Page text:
What The Paleo Narrative Says About Our Relationship With Food
Lessons from Prehistory
The Paleo man has a compelling story to tell. A tale that begins somewhere between 2.5 million and 10000 years ago, when humans were healthy, happy and strong, when there was no burden of stress and chronic disease, and our cavemen ancestors lived like kings, whiling away their days hunting wild game and scavenging meat, covering miles on bare feet and living a euphoric primitive life. This caveman and his primal peers were tall, lean, robust, big-brained and rumour has it they were even somewhat smart. They were at the pinnacle of physical fitness and, with such a simple paradisiac existence, they’re rather enviable characters. Then came the agricultural revolution and, as humans abandoned this way of life to gorge on processed food, grains and refined sugar, so arrived all the problems of the modern world. Obesity, heart disease, feminism, the list goes on…
Of course, our Paleolithic ancestors aren’t here today to tell us their tale for themselves, and if they were, 10000 years worth of language development would probably create some communication barriers. But paleo nostalgia lives on within an emerging sub-genre of weight-loss manuals, using this story of paradise past to lend voice and embodiment to a prescriptive resolution for our declining health: ‘the Paleo diet.’
The paleo story isn’t novel by any means. In fact, it follows perhaps the most structured and canonical narrative framework we know1. It takes us on a journey through human evolution (or in this case, a lack thereof) with the ideal conclusion being that we should end where our story began, eating as hunter-gatherers, only wiser, richer and more civilised than our Neanderthal elders. But the fact that a narrative around a diet exists at all, especially one with an apparently flawless protagonist, says a lot about how we perceive food and what it represents in our culture.
Narratives are a verbal construction of reality. They selectively paint our identity and allow us to interpret and understand our life progression through our own words, making them a popular tool for gaining access to a person’s sense of self in cognitive psychology2. The very use of stories to promote diets therefore shows just how entrenched our identities are within our food choices. In them, we are the hero and food is the enemy. It’s only through a battle of control, restriction and weight loss that narrative conflict is resolved, that is, we escape the trials of illness, impurity and mainstream ideals of physical unattractiveness.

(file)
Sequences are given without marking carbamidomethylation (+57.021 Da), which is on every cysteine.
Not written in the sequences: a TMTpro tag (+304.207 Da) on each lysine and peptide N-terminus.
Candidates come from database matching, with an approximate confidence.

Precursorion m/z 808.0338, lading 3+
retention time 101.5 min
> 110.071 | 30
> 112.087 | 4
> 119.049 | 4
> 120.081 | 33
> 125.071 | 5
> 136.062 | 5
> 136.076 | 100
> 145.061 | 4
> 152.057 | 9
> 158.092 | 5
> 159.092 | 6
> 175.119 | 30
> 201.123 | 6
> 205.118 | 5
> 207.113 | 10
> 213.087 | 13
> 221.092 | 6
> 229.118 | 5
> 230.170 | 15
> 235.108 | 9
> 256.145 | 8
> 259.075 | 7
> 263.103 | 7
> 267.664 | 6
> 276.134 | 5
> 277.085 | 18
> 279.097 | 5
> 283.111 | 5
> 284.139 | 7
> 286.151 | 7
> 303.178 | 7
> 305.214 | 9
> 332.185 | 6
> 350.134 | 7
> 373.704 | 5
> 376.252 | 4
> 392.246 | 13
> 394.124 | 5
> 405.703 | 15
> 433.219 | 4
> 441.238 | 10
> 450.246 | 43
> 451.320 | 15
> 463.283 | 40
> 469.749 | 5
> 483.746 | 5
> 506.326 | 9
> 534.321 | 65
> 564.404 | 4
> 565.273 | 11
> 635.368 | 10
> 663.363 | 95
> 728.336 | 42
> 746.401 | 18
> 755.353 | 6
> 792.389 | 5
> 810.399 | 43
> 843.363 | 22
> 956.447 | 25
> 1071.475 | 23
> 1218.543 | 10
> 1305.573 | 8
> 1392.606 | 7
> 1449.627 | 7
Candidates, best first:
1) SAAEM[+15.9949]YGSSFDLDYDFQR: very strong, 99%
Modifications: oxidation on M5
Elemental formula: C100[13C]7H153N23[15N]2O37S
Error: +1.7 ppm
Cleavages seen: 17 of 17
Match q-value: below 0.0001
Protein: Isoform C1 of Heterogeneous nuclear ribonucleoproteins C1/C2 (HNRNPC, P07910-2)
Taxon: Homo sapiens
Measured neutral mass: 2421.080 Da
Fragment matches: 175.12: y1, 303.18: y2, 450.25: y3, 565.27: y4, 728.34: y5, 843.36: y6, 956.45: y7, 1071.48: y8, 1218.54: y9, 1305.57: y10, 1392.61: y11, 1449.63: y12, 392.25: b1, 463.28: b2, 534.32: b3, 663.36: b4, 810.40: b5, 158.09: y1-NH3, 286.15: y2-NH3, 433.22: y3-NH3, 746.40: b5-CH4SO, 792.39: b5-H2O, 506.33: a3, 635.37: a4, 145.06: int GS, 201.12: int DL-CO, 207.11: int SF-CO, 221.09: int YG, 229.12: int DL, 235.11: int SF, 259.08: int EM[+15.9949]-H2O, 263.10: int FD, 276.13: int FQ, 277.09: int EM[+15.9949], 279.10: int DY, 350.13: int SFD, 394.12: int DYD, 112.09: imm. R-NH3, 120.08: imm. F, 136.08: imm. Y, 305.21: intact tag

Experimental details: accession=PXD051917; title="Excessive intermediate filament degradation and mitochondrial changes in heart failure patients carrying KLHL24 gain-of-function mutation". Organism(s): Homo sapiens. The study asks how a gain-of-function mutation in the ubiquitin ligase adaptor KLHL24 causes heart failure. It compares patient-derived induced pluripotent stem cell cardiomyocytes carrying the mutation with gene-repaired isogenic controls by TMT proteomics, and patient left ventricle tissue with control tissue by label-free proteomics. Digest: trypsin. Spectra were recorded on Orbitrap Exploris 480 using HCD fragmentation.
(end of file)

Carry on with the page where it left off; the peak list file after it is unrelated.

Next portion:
A Man’s World
But wait! Diets are a women’s world. Surely no respectable man should be at the mercy of a low-carb salad?! Well, if there’s one thing that’s clear from the paleo conversation, the reach of cultural diet pressures doesn’t discriminate.
The paleo narrative masculinises the diet by positioning itself instead as an innate, ancient and optimal way of life that long outlives the feminine concept of slimming world and beach bodies. Paleo principles are drawn from a stereotypically masculine era, with the caveman archetype embodying the most favourable of male traits. Sporting a ripped physique owed to primitive genetics, paleo males are superior even to the worshipped cover stars of Men’s Health and Olympian gold-medallists. They are no slave to the gym or meticulous meal prep and macronutrient counting. They are dominant and free, governed only by their natural, primal instinct to run, eat and mate… Basically the modern male dream.